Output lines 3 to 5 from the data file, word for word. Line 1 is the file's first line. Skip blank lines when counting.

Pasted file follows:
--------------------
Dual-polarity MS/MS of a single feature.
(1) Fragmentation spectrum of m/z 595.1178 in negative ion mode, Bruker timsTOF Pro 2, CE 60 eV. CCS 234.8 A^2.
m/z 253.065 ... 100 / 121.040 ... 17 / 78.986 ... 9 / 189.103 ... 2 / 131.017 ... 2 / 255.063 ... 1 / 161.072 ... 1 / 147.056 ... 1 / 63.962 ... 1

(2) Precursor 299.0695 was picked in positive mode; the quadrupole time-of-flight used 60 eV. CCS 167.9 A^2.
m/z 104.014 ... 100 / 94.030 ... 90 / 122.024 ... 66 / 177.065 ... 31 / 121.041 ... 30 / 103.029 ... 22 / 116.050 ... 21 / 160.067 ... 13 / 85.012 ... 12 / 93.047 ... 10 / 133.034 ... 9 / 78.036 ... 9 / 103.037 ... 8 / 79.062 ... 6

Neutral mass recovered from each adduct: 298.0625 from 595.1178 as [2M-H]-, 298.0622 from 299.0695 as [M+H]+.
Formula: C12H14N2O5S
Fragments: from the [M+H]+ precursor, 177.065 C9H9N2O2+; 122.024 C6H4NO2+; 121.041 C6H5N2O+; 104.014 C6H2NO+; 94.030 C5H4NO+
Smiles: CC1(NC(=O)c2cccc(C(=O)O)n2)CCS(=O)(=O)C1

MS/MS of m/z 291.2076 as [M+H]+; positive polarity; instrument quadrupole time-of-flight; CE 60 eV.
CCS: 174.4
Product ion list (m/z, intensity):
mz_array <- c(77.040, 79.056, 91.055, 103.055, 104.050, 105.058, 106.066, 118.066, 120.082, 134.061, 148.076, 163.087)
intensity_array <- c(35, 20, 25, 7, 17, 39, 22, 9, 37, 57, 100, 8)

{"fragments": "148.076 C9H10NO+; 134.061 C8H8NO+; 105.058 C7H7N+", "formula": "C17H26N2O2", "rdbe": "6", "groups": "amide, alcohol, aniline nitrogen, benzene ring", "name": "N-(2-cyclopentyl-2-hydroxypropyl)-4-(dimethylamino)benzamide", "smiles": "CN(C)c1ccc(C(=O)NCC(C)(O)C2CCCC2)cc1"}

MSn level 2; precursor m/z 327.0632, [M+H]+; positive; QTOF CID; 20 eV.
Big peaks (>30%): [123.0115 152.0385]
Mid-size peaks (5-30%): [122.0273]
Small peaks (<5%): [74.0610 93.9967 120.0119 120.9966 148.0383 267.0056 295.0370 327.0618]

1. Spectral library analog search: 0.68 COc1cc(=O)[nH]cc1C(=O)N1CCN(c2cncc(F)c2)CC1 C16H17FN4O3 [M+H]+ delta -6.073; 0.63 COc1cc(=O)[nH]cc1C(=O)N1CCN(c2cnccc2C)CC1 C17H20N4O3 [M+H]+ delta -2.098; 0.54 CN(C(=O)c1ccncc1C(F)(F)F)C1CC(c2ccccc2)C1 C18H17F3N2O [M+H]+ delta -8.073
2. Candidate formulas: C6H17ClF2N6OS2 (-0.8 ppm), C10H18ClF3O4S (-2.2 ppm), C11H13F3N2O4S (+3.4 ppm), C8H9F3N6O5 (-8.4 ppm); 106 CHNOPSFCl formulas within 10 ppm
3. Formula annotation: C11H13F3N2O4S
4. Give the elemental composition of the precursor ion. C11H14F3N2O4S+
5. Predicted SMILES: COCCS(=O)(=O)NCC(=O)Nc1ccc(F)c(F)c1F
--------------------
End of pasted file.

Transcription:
m/z 253.065 ... 100 / 121.040 ... 17 / 78.986 ... 9 / 189.103 ... 2 / 131.017 ... 2 / 255.063 ... 1 / 161.072 ... 1 / 147.056 ... 1 / 63.962 ... 1

(2) Precursor 299.0695 was picked in positive mode; the quadrupole time-of-flight used 60 eV. CCS 167.9 A^2.
m/z 104.014 ... 100 / 94.030 ... 90 / 122.024 ... 66 / 177.065 ... 31 / 121.041 ... 30 / 103.029 ... 22 / 116.050 ... 21 / 160.067 ... 13 / 85.012 ... 12 / 93.047 ... 10 / 133.034 ... 9 / 78.036 ... 9 / 103.037 ... 8 / 79.062 ... 6